Mohammad should have been studying for his upcoming college entrance exam. Instead the 17-year-old set out to document the mass student protests that have gripped Bangladesh’s capital for the past two weeks, pitting the righteous indignation of schoolchildren against the brute force of the state.
As his classmates fanned across Dhaka, Mohammad (who asked that his real name not be used for security reasons) snapped pictures of the protesters, some as young as 13, as they brandished flags and pumped fists. The backpack-toting teens seized the main thoroughfares lacing the mega-city of 18 million to demand a seemingly basic right: that their lives not be cut short by the heedless driving that has claimed so many young Bangladeshis.
“When my juniors were protesting on the streets, I couldn’t stay home reading on social media about all the good works [they] were doing,” Mohammad tells TIME.
The outrage in Dhaka began on July 29 when a speeding bus killed two teenagers and injured 13 others. For nine straight days, the students’ chorus, “We want justice” grew in volume as classrooms from middle school to university level emptied into the streets.
But what began as a road safety protest quickly coalesced into a wider movement against incompetent governance and greed. For some, the protesters embody the younger generation’s festering discontent over the direction of their country, endemic corruption and their struggles to get by in the world’s most overcrowded city.
“In the people’s hearts, this frustration has been building up for a long time,” says Liton Nandi, general secretary of the Bangladesh Students’ Union (BSU). “After the students were killed, we felt we cannot continue living with injustice.”
Prime Minister Sheikh Hasina, who will face elections later this year, has shown little patience for the budding student movement in a country with a long history of student-led change. Over the weekend, more than 200 people were injured as police dispersed crowds with tear gas and rubber bullets. Almost two dozen journalists were also attacked and, according to local media, some were hospitalized.
On Monday, the violence escalated. Witnesses said police in riot gear and the Bangladesh Chhatra League, the ruling party’s student wing, rushed large groups assembled near two private universities.
A student protester at the East West University described fleeing with three of his friends as a group armed with sticks and metal rods mobbed the peaceful demonstration.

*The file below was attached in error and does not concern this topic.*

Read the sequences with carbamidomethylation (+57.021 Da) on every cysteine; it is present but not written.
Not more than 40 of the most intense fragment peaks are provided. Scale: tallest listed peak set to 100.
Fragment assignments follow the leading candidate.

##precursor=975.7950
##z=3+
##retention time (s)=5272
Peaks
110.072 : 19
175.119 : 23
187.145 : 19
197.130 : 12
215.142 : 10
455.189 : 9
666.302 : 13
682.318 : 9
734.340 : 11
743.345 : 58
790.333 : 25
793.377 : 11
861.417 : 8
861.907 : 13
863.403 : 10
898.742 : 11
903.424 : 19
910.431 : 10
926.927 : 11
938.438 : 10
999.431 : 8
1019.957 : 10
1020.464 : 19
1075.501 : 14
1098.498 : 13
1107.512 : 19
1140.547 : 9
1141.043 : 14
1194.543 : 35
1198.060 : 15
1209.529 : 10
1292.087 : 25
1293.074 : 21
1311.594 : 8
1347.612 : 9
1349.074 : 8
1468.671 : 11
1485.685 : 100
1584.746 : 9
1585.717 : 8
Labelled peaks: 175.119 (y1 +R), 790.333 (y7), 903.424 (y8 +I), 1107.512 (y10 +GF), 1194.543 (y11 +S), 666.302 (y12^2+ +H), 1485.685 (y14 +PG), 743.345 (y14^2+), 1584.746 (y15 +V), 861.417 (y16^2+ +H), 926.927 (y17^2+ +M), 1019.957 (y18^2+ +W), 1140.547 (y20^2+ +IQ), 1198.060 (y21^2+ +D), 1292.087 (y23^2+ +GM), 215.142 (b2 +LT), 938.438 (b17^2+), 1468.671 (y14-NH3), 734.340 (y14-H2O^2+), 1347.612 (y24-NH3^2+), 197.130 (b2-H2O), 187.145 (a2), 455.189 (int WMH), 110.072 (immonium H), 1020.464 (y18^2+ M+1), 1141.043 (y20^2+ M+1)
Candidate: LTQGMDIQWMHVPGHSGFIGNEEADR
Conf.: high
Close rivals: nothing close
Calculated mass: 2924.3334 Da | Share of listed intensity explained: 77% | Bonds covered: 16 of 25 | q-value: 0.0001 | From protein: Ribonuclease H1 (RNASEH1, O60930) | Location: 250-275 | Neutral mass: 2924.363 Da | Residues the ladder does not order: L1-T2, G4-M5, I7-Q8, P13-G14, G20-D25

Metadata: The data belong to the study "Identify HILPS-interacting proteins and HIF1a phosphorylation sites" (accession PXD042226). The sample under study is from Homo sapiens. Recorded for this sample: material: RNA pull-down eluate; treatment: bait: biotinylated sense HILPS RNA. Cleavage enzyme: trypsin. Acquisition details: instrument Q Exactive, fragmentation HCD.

“The police and students league suddenly attacked us,” says the student, who asked to remain anonymous for fear of being arrested. When he saw a fellow protestor get injured in the left arm, he said he knew he needed to run. “I was terrified. My friends and I took shelter in a house nearby.”
Officials have denied that state security forces or government-aligned groups used violence against the students. But images of bloodied children have raised international alarm.
“Nothing can justify the brutal attacks and violence over the weekend against the thousands of young people who have been peacefully exercising their democratic rights in supporting a safer Bangladesh,” the U.S. Embassy said in a statement Sunday.
At the height of the protest, outraged students took it upon themselves to police the notoriously gridlocked and chaotic streets. They separated the rickshaws, cars and emergency vehicles and checked all drivers’ licenses — including government ministers — turning away those with invalid paperwork.
Instead of being recognized for trying to improve the roadways in a country plagued by up to 25,000 road fatalities a year, the students “have been perceived as a source of threat by [those] who are clearly the beneficiaries of the corrupt system,” says Iftekhar Zaman, director of watchdog Transparency International Bangladesh.
Government ministers pointed to dozens of vehicles reportedly vandalized by rioting students and accused them of inciting unrest, backed by the political opposition. The students insist their movement is non-partisan.
“We are just Bangladeshi students, dreaming of justice,” says Liton, the BSU secretary, adding that “the government is trying to demolish our movement by muscle power.”
Omar Waraich, deputy South Asia director at Amnesty International, said the swift use of force reflects the ruling Awami League’s electoral anxieties ahead of polls to be held by January.
“This is not a government that has been very friendly to dissent, whether from journalists, the opposition or people on the streets,” he said, adding that the level of violence “in this case is very striking because these are mostly peaceful kids asking for safer roads.”
While the students’ movement may not be over, many expressed fears of further retribution and bloodshed and their numbers have begun to ebb.
Several declined to speak about the protests, citing the arrest of prominent photojournalist Shahidul Alam, who was detained by plainclothes police on Sunday after an interview with Al Jazeera. He told the network that the protest was about much more than road safety and criticized the government’s response. On the way to court, he announced that he was tortured while in custody.
Mohammad pointed out that while government critics like Alam face up to 14-years imprisonment under controversial laws on internet speech, the maximum jail time for driving deaths is three years. (Bangladesh’s cabinet on Monday approved to raise the penalty to five years.)
In response to the students’ demands, the government has promised to enforce harsher driving penalties and better regulate the roads, but many doubt the sincerity of these reforms.
“The fact is, the people of Bangladesh don’t have faith in the government anymore,” says Mohammad.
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